Brick House references numerous architectural styles: Batammaliba architecture from Benin and Togo, the teleuk dwellings of the Mousgoum people of Cameroon and Chad, and the restaurant Mammy’s Cupboard in Natchez, Mississippi. The sculpture contrasts sharply against the landscape it inhabits, where glass-and-steel towers shoot up from among older industrial-era brick buildings, and where architectural and human scales are in constant negotiation. Resolutely facing down 10th Avenue, Leigh’s powerful Black female figure challenges us to consider the architecture around us, and how it reflects customs, values, priorities, and society as a whole.

Brick House By Simone Leigh

Leigh works across sculpture, video, installation, and social practice, stitching together references from different historical periods and distant geographical locations. As a sculptor, Leigh works predominantly in ceramics—a medium that she mastered early in her career—continually pushing the boundaries of her chosen material by working in new methods and larger scales. In her intersectional practice, Leigh focuses on how the body, society, and architecture inform and reveal one another. She examines the construction of Black female subjectivity, both through specific historical figures such as Josephine Baker and Katherine Dunham, and more generally through overlapping historical lineages across Europe, Africa, the US, and the Caribbean.

The High Line Plinth presents a series of art installations that rotate every eighteen months. Designed as the focal point of the Spur, the newest section of the park that opened in spring 2019, the Plinth is the first space on the High Line dedicated solely to new commissions of contemporary art.

Simone Leigh’s Brick House will be on View on The High Line Plinth (at the Spur), 30th St. and 10th Ave., NYC, Through September 2020.

Simoe Leigh Brick House from Distance

David Fried’s Stemmer Gets a Permanent Home on East 34th Street

David Fried Stemmer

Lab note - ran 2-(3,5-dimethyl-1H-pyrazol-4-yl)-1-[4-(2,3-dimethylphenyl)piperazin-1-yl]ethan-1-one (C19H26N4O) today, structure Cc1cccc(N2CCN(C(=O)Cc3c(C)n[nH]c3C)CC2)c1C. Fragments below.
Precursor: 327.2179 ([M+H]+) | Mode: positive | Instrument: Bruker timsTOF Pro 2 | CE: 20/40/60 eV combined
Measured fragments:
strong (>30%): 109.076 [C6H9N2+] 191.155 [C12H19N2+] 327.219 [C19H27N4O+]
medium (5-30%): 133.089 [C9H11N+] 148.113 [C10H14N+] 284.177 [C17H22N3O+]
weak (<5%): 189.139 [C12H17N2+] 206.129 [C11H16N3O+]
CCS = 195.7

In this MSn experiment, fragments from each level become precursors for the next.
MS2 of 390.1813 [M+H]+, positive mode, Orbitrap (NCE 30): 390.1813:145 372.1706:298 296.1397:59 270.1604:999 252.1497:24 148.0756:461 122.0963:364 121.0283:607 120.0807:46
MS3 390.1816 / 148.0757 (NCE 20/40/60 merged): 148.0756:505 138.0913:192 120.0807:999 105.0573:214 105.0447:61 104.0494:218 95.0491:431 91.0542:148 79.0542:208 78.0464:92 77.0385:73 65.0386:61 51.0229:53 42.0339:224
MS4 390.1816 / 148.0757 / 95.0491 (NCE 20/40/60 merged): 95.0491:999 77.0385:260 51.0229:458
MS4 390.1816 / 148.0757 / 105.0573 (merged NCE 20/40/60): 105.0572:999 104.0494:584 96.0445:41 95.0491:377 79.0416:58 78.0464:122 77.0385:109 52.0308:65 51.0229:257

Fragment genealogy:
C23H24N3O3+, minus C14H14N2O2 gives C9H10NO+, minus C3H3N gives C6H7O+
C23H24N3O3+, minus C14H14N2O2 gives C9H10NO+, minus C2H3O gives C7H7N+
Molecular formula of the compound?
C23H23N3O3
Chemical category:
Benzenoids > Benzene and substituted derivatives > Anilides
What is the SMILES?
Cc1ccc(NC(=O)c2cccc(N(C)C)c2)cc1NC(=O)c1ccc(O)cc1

All Photos By Gail

There is so much beauty in NYC, and you don’t have to look very far to find it. I was getting my steps in one Sunday afternoon when I noticed this beautiful, mirror-polished stainless steel abstract sculpture for first time. I took a handful of photos and then did some Googling to get the lowdown on this artwork, and this is what I found out. Artist David Fried’s Stemmer (part of an eponymous sculpture series ) is a public artwork that was permanently installed on the northeast corner of 34th Street and First Avenue in April of 2019, while the site (which is the courtyard of a high-rise apartment building) was still under construction, and before the plaza officially opened to the public in May.

David Fried Stemmer

David Fried Stemmer
David Fried’s Stemmer, Installation View

Please enjoy this in-depth analysis on the Stemmer sculpture series, found on Fried’s Website:

The networked spheres and interdependent multifaceted structures found in each Stemmer sculpture suggest a multitude of processes and phenomena in the natural and built environment. While their forms clearly follow basic laws of economy and self-organization found in adaptive bubble structures, there is also an intended association to organic cell clusters.

David Fried Stemmer

With an emphasis on the most fundamental form of autonomy — the Membrane: both a barrier and communicator between the self and the environment — Fried suggests an abstract embodiment of the origin of life-forms – natural or engineered.

David Fried Stemmer

Their forms appear in an undifferentiated yet fertile state — like a Venus von Willendorf at conception —full of potential, ready for chance, influence and self-determination. Anti-fragile balancing acts operating far from equilibrium – individualities in an interdependent process of becoming.

David Fried Stemmer

In Fried’s mirror polished stainless steel versions, we see the environment and ourselves reflected in the faceted surfaces, absorbed 360° by the sculpture. Its appearance is integrated with — and largely defined by — its environment, hinting that one‘s sense of identity is a complex development of ‘nature and nurture.’

The sharp networked angles formed by intersecting spheres of varying size result in dynamic shapes that, in spite of their clean mathematical origin, appear biological, and seem to possess an abstract yet curiously personal character.

David Fried Stemmer

Fried coined the term ‘Stemmer’ as a personifying name for stem-cell creations. Currently, the stem-cell is the most promising yet controversial, programmable, self-reproducing building-block on a cellular level, which in the hands of the genetic engineer, has become the absolute malleable ‘bio-porcelain’ of choice at the turn of this century.

David Fried Stemmer

As in many of Fried’s other works, the artist presents us with minimalist symbolic imagery that suggests a fusion of mythological and scientific beliefs, while calling attention to the manipulative processes that are now deeply rooted in our cultures. By resurrecting and modernizing humankind’s oldest fertility icons—in an era whereby applied technologies are trumping the oldest form of reproduction and evolution—with fertility icons of a synthetic nature, Fried confronts us with our desire and ability to alter nature’s course, and perhaps the future of our own evolutionary process.